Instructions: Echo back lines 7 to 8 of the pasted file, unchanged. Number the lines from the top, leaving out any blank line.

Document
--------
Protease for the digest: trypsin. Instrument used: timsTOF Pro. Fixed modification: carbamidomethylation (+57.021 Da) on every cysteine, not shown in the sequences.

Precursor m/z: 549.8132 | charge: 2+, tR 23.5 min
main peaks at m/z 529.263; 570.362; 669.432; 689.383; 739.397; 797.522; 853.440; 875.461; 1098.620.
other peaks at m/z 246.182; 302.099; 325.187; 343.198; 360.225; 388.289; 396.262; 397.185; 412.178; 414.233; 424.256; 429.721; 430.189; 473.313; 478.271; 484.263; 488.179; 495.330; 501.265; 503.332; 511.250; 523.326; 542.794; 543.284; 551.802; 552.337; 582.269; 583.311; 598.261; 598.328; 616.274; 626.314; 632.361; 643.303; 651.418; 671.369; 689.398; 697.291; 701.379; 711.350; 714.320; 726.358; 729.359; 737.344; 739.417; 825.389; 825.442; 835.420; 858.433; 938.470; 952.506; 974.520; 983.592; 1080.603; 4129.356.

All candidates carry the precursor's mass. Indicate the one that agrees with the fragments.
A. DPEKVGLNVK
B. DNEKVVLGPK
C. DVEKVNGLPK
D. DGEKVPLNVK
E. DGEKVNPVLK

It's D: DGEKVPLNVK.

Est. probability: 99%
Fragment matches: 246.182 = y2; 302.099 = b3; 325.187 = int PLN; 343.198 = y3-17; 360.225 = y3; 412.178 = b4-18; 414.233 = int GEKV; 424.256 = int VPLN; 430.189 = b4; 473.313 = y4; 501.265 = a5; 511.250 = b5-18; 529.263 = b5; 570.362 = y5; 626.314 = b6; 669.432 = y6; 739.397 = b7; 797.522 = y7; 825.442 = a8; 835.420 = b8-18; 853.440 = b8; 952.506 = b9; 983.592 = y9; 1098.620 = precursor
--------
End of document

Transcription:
B. DNEKVVLGPK
C. DVEKVNGLPK